The fertile AgTech sector is maturing
Like all legacy industries, agriculture is undergoing a digital shift. The availability of innovative technology has led to the expansion of sensor driven methods collectively known as precision farming. The uptake of technological techniques has been hesitant due to largely uncontrollable environments and lack of computing power. However, the gradual application of new ideas to farming has proven that naturally unpredictable conditions can become easier to handle. Last year, AgTech funding reached $700m, exceeding the combined investment total of the previous two years. AgTech is attracting big money, but what have farmers got to show for it?
Revolutionising an age old industry
AgTech applications have been driven forward by a myriad of technological advancements. The evolution of the Internet of Things has delivered precise management solutions that offer insights across entire supply chains. Matching supply with demand is a constant challenge for farmers. IoT connectivity can also help them to monitor resources like water. Irrigation is vitally important when growing crops. Real time visibility into water reservoirs, soil humidity and water cost can help farmers make effective, data rich decisions. Advanced robotics have facilitated the integration of automation and intelligent machinery within agricultural processes. This is nothing new – tractors, for example, were one of the earliest beneficiaries of autonomous drive technology, and drones are now regarded as a low cost surveying solution. What’s changed is accessibility. Third world farms can now apply methods and machinery that were previously off limits due to cost and lack of usability. This has been made possible by farming as-a-service (FaaS). Startups like India’s EM3 AgriServices are promoting sharing economy values to maximise resources and bridge the divide between large and small farmers.
Aquaculture, the farming of aquatic life forms, has also experienced a flood of funding. Fish are six times more efficient at converting feed than cattle, so increasing fish yields with precision farming could create more economic food production. Research into the properties of algae could also be useful for healthcare and energy. Preserving aquatic environments is particularly important because they provide the foundations for entire ecosystems. Maritime Allotments is an organisation working to achieve this aim, bringing aquaculture to urban environments and raising awareness.
Sowing the seeds of disruption
AgTech funding is likely to increase, backed by venture capitalists as well as ‘big ag’ companies like Dupont and Monsanto. These agricultural giants appear to be moving towards market domination by chasing acquisitions. Last year, Deer and Co. (John Deere) bought AgTech company Blue River Technology for $305m, tapping into their machine learning expertise. Forging partnerships will remain a priority of incumbents and AgTech companies as they seek to combine expertise. Thanks to Farming-as-a-Service (FaaS), disruptive technology will experience wider distribution between farmers, making resources go further and to the advantage of more people. The agricultural sphere is also beginning to see increased convergence – especially when it comes to FinTech. These trends all appear to be largely positive for the farming industry, which has undoubtedly had its struggles. But although innovative technology is clearly making farmers’ lives easier, it’s also forcing incumbents to rethink their business models. The emergence of dominant FoodTech companies and their competing meatless meats has spooked livestock farmers, and while the market for plant based alternatives may be tiny, its potential is quite the opposite.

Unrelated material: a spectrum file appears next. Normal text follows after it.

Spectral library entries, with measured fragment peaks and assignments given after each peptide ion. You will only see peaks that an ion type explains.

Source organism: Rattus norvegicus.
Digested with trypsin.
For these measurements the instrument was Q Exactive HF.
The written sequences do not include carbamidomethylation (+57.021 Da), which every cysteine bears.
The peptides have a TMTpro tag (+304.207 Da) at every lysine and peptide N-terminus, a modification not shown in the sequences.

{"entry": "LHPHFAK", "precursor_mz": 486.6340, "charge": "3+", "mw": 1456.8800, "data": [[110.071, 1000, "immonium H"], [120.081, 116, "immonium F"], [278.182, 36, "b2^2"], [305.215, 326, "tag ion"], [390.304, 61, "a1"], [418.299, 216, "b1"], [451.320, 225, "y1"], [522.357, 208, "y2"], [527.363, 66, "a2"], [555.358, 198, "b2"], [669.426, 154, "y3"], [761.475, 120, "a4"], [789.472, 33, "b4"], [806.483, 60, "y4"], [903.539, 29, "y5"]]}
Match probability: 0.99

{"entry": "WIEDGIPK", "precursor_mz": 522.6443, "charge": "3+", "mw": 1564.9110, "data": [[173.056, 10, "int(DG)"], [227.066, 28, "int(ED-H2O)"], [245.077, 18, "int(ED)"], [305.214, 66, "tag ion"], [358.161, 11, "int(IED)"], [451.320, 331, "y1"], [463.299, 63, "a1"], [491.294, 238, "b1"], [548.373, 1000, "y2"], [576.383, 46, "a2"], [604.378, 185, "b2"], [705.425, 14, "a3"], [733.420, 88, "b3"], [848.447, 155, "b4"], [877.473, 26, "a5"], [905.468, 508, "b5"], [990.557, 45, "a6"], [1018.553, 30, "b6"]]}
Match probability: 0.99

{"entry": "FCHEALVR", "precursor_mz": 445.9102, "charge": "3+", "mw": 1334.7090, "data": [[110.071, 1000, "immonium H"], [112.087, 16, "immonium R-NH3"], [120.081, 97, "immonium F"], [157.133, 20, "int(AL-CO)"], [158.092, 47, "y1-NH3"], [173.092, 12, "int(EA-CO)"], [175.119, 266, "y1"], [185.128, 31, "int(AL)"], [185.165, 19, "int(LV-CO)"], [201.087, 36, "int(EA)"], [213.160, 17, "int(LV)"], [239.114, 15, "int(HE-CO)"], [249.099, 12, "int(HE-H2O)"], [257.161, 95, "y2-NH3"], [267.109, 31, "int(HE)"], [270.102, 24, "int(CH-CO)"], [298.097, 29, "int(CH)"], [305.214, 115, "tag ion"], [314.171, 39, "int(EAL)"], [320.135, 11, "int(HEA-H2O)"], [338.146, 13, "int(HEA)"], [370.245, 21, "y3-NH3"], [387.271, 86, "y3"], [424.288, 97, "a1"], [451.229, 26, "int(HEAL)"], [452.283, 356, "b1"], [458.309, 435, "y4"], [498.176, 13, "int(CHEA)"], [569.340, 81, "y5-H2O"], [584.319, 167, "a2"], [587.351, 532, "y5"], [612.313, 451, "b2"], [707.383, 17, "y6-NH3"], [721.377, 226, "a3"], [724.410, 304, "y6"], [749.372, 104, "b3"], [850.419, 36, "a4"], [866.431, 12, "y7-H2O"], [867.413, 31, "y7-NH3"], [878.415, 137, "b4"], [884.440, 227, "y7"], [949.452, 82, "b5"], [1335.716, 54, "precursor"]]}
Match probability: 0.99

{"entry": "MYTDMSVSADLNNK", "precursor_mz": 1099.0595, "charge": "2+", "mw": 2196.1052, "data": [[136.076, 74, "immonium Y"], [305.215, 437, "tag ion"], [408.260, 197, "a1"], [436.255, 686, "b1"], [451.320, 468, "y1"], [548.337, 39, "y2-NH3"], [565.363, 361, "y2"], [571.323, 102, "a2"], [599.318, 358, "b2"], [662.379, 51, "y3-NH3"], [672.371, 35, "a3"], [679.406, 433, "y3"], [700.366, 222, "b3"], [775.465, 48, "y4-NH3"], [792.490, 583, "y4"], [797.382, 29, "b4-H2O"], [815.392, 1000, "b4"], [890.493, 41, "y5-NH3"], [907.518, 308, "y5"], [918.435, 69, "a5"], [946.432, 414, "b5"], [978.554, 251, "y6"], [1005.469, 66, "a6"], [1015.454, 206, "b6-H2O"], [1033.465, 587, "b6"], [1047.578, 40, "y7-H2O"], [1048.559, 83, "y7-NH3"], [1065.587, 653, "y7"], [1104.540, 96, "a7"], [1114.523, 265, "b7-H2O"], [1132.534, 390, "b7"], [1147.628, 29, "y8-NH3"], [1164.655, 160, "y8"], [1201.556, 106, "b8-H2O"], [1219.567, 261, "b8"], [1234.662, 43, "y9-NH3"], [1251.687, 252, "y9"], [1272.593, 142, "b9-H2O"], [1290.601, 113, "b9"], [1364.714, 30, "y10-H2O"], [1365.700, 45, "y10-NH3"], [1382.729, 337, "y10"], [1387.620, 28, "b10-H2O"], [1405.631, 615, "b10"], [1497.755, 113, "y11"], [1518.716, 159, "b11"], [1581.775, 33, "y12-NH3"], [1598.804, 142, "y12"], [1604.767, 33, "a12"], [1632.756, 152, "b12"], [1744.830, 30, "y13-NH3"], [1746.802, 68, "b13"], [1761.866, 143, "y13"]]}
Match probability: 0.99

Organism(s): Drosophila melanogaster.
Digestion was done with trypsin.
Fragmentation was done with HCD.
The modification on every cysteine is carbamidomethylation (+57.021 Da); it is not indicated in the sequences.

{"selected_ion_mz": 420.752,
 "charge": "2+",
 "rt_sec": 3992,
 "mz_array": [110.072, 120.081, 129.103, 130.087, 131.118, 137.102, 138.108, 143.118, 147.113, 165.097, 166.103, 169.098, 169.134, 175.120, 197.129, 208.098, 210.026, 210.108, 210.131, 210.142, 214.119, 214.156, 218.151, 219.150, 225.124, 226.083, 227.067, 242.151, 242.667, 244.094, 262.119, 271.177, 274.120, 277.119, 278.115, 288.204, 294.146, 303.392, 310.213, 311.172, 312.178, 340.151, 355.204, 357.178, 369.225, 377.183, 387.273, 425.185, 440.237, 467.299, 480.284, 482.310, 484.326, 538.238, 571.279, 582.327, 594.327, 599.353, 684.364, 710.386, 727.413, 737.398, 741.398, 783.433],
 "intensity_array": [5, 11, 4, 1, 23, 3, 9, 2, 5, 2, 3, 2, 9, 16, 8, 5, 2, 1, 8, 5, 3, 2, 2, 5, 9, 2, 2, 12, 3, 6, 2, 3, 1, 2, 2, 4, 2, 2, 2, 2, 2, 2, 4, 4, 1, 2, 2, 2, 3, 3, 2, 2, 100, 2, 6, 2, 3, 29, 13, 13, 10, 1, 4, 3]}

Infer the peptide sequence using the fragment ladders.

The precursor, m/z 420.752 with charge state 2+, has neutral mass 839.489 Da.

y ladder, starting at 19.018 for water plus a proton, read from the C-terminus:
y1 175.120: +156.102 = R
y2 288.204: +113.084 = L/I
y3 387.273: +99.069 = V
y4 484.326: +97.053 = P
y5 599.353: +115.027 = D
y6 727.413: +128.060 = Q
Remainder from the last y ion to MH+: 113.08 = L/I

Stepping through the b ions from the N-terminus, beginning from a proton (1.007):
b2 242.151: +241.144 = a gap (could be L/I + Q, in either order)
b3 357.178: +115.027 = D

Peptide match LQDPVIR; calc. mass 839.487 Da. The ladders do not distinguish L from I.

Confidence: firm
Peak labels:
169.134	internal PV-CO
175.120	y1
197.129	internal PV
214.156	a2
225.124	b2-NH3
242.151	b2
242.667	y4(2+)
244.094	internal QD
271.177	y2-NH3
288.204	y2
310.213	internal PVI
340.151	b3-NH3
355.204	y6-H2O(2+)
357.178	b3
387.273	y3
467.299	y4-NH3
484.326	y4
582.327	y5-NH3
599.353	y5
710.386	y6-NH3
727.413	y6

Agricultural companies that use disruptive technology to their advantage are fast becoming the cream of the crop. Many farms still lag behind due to infrastructural issues, though, and this division could deteriorate as big ag firms snap up the most promising startups. On the other hand, sharing economy values and open innovation are introducing underprivileged farmers to entirely new methods. Currently, AgTech is experiencing a fortuitous cycle in which development attracts investment, investment enables development, and development encourages more investment. In the shadow of an inevitable population boom, it’s just as well.
What other technologies are playing a critical role within the expansion of AgTech and precision farming? Are big ag companies moving to dominate the market? How will FoodTech startups disrupt traditional producers? Comment below with your thoughts.